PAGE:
said premises into the State of Maryland, and that such transportation was forbidden by the government of the United States : That the plaintiff, confiding in said promise and undertaking of the defendants, did then and there receive on storage upon his premises, to wit, in his barn, the said tobacco, and did take care of the same, and afterwards safely deliver it to the defendants: That the defendants did not regard their said promise and undertaking, but deceived the plaintiff in this, to wit, that the said tobacco was permitted to remain upon the premises for a long space of time, to wit, for the space of three months, and until the officers and men on the United States gun-boats and vessels of war on the Potomac River had been informed of the fact that said tobacco was so stored upon the premises of the plaintiff ; and coming in search of the same upon said premises, and failing to find it, by reason of the care and attention of the plaintiff in concealing it, they, the said officers and men, did great damage to the property of the plaintiff, by burning his dwelling-house, furniture, stable, grain, and other property in and upon the said premises, whereby he was put to great expense and loss, &c., in the whole amounting to a large sum of money, to wit, to the sum of $6,352. The second count stated that on, &c., at, &c., in consideration that the plaintiff, at the like special instance, &c., would receive into his possession, upon his premises, in said county of Westmoreland, a large and very valuable lot of tobacco, the property of the defendants, which they were attempting to carry to Maryland for sale, they, the defendants, undertook and promised the plaintiff that they would pay to him any damage or loss sustained by him at the hands of the United States forces, by reason of said tobacco being put into the possession and upon the premises of the plaintiff by the defendants : That the plaintiff did so receive said tobacco into his possession and upon his premises, upon the conditions aforesaid ; and that the United States forces did, having sought for said tobacco and failing to find it, burn and destroy the houses, furniture, and other property of the plaintiff, of great value, to wit, of the value of $6,352 ; of which the defendants afterwards, to wit, on the 10th day of May 1865, at, &c., were duly informed: And that the defendants failed and refused to pay the loss and damage sustained by the burning and destruction aforesaid. Wherefore, the plaintiff said that he was injured and had sustained damage to the amount of $ There was, at the conclusion of both counts, a statement apparently applicable to each, that afterwards, to wit, on the 10th day of May, 1865, in consideration of the premises respectively, the defendants promised to pay the said several sums of money, on request, to the plaintiff ; yet they had not paid the same, or any part thereof, “ to the plaintiff's damage $12,000, and thereupon he brings suit," &c.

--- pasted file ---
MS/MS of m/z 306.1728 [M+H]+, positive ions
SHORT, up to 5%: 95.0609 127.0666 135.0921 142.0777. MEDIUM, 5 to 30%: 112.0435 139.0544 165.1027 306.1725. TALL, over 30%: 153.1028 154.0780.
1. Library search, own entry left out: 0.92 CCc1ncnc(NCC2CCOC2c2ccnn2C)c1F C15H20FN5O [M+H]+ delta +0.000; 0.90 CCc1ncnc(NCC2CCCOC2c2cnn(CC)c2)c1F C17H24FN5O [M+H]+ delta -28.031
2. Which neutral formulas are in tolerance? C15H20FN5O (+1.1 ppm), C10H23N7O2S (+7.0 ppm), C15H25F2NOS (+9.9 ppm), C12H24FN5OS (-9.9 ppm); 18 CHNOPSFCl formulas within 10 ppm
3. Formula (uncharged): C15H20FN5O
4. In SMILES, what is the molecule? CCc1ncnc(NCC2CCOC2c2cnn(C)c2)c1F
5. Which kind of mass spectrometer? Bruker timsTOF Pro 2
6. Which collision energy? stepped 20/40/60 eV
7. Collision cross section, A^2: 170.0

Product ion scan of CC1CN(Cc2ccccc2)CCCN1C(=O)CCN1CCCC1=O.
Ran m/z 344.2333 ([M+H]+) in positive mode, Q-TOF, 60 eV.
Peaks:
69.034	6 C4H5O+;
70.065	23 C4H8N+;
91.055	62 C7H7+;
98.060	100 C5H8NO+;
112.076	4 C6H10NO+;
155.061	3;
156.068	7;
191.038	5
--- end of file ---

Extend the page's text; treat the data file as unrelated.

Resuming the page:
The defendants filed a general demurrer to the declaration, and the plaintiff joined in the demurrer; which, upon argument, was overruled. And then the defendants plead not guilty to the first count, non-assumpit to the second, and filed a special plea that they were not partners, as alleged in the declaration. To all these pleas the plaintiff replied generally; and issues being thus joined by the parties, were tried by a jury, which found a verdict for the plaintiff on all the issues, and assessed his damages at $5,937, with interest thereon from the 17th day of March, 1865, till paid ; and judgment was rendered accordingly.